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Agonising Series defeat only worsens England's demise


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England came up just short when attempting to salvage a result from almost certain defeat at Headingley, being dismissed with only one ball of the match remaining. James Anderson failed to emulate his heroics of Cardiff 2009, and with it England's demise from number one test nation to record breaking losers (this was Sri Lanka's first ever series win in England) has hit a new low.

Much of the hype preceding the series wished to bill this as the beginning of a new dawn for England. A new (sort of) coach was drafted in, as were several players who had impressed on the county circuit. The visiting Sri Lankans have often been fodder for early season seam friendly pitches in England, and steamrolling them here would be the first step back on the road to retaining the Ashes in 2015. That the end result was something far different suggests England's problems delve much deeper than originally thought when being battered down under. There is no shame in losing to an Aussie side which had regained its swagger and aggression in their own back yeard. Having the fortress of home soil burnt down by a side seldom victorious on these shores is something altogether more alarming. There is little doubt now, England are yet to emerge from the crisis they slipped into over the winter. 

The England management can take some heart from what they saw over this short series. England played their way into winning positions in both test matches, it was their inability to hammer the final nail into the Sri Lankan coffin which allowed the opposition to regain a foothold in the match. Indeed, most of these winning positions were attained by some exceptional contributions by members of the emerging era. Gary Ballance's hundred at Lords gave England the sniff of victory they ultimately couldn't take. Sam Robson orchestrated a first innings lead at Lord's which should have far exceeded the paltry 108 it ended at. Liam Plunkett's nine wickets in the match could add a degree of hostility to an attack that was so blatantly exposed as rather meek when witnessing Mitchell Johnson's terrorising spells down under. So, England appear to have unearthed a new opening batsman, a new number three to replace Johnathon Trott, and a little spice to their bowling attack. England's defiant efforts on the final day at Headingley, encapsulated by a dogged hundred from Mooen Ali, also leave encouraging signs that England retain plenty of stomach for the fight. 

Despite the mentioned shreds of comfort, England have two major issues surrounding their side, and this series defeat has only served to exacerbate them further. The lack of a specialist spinner was left painfully clear when England's plan A of bouncing out Rangana Hearth in his partnership with Angelo Matthews failed to gain the desired conclusion. For all Mooen Ali's endeavour with bat in hand, his bowling is little better than a second spinner at present. There may only be two weeks until England are back on the pitch again against India, but questions over the balance of the side must be addressed. England must either trust Simon Kerrigan to banish his test debut nightmare and fulfil his potential as the country's best spinner. Or, play safe and select James Tredwell, utilising his one day expertise to tie up one end, much in same vein as Paul Harris did for South Africa for many years.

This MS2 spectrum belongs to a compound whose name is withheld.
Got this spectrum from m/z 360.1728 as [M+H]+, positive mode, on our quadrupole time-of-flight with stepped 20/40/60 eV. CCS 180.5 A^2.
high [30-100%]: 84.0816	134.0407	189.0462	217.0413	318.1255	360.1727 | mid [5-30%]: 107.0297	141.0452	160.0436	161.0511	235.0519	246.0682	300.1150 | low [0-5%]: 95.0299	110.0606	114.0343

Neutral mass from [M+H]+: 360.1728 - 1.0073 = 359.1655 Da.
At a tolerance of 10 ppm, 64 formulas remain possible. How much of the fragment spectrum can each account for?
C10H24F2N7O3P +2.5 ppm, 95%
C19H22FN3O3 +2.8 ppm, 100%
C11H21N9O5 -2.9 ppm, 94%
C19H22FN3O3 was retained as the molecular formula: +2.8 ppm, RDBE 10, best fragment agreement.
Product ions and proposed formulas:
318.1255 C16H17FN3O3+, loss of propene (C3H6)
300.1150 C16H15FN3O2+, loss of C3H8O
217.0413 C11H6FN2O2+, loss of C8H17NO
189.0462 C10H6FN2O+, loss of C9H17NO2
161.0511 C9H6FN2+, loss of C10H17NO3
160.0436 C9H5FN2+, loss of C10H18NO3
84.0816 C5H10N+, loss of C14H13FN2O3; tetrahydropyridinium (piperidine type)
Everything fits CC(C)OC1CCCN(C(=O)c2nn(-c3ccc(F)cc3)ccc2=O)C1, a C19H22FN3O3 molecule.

The current four man pace attack is unsustainable given the flat nature of test wickets in the modern age. England persisted so stubbornly with plan A during the Headingley test that it handed the initiative back to a Sri Lanka side who were on the ropes. Something which captain Cook much take responsibility for. During the Ashes down under he was often helpless in any attempts to derail the juggernaut that was Australia. Given home conditions and a considerably weaker opposition however, and Cook was still left looking painfully bereft of the tactical inspiration which might sway the match back into favour. Couple this with the now undeniable fact that the captancy is affecting his batting (he has now gone 24 innings without a century), and England must seriously consider the alternatives to who leads out the England side when India come to town. Ultimately, the genuine lack of a viable replacement may well see Cook keep his job. Broad is seen as too maverick, Bell not a strong enough character and Prior as not a long term option. Add to this the question marks that would be raised over Cook's place in the side were he to be sacked as captain, and it can be fairly safe to assume Cook will line-up as captain come July 9th.

The anti-climatic ending to England's much discussed evolution has only served to deepen the major flaws that currently surround the team. The much revered 'brand' of aggressive and fearless cricket has been embraced only sporadically during this short series. Unfortunately for England, they have just two short weeks to answer the questions that have now haunted them for six months.    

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